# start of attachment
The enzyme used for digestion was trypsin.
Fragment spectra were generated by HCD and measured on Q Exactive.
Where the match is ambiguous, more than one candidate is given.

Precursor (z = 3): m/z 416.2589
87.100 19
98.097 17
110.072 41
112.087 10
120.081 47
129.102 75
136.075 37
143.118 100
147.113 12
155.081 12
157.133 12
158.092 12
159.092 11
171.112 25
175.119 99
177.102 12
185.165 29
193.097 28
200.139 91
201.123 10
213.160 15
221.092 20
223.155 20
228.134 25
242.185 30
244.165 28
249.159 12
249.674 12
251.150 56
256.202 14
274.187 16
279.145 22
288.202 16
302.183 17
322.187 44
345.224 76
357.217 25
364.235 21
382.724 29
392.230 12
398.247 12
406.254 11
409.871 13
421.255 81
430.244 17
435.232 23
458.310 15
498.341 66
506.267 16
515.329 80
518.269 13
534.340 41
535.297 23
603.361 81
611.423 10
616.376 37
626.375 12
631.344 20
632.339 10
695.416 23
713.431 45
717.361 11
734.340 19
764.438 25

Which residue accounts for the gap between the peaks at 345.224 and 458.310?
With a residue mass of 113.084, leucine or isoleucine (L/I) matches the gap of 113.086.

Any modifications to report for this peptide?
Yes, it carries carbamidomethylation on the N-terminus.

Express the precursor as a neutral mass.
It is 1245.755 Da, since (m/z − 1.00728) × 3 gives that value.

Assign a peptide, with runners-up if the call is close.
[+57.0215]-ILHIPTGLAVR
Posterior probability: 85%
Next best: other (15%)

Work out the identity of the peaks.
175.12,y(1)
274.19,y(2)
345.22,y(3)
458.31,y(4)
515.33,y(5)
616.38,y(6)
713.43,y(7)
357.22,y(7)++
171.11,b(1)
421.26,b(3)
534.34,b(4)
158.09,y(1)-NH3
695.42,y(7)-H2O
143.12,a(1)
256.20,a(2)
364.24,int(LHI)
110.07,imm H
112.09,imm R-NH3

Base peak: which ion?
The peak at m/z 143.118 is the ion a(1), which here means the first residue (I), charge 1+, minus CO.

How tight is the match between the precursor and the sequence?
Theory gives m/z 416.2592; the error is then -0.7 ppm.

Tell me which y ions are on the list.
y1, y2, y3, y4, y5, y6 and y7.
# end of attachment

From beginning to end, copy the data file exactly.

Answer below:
The enzyme used for digestion was trypsin.
Fragment spectra were generated by HCD and measured on Q Exactive.
Where the match is ambiguous, more than one candidate is given.

Precursor (z = 3): m/z 416.2589
87.100 19
98.097 17
110.072 41
112.087 10
120.081 47
129.102 75
136.075 37
143.118 100
147.113 12
155.081 12
157.133 12
158.092 12
159.092 11
171.112 25
175.119 99
177.102 12
185.165 29
193.097 28
200.139 91
201.123 10
213.160 15
221.092 20
223.155 20
228.134 25
242.185 30
244.165 28
249.159 12
249.674 12
251.150 56
256.202 14
274.187 16
279.145 22
288.202 16
302.183 17
322.187 44
345.224 76
357.217 25
364.235 21
382.724 29
392.230 12
398.247 12
406.254 11
409.871 13
421.255 81
430.244 17
435.232 23
458.310 15
498.341 66
506.267 16
515.329 80
518.269 13
534.340 41
535.297 23
603.361 81
611.423 10
616.376 37
626.375 12
631.344 20
632.339 10
695.416 23
713.431 45
717.361 11
734.340 19
764.438 25

Which residue accounts for the gap between the peaks at 345.224 and 458.310?
With a residue mass of 113.084, leucine or isoleucine (L/I) matches the gap of 113.086.

Any modifications to report for this peptide?
Yes, it carries carbamidomethylation on the N-terminus.

Express the precursor as a neutral mass.
It is 1245.755 Da, since (m/z − 1.00728) × 3 gives that value.

Assign a peptide, with runners-up if the call is close.
[+57.0215]-ILHIPTGLAVR
Posterior probability: 85%
Next best: other (15%)

Work out the identity of the peaks.
175.12,y(1)
274.19,y(2)
345.22,y(3)
458.31,y(4)
515.33,y(5)
616.38,y(6)
713.43,y(7)
357.22,y(7)++
171.11,b(1)
421.26,b(3)
534.34,b(4)
158.09,y(1)-NH3
695.42,y(7)-H2O
143.12,a(1)
256.20,a(2)
364.24,int(LHI)
110.07,imm H
112.09,imm R-NH3

Base peak: which ion?
The peak at m/z 143.118 is the ion a(1), which here means the first residue (I), charge 1+, minus CO.

How tight is the match between the precursor and the sequence?
Theory gives m/z 416.2592; the error is then -0.7 ppm.

Tell me which y ions are on the list.
y1, y2, y3, y4, y5, y6 and y7.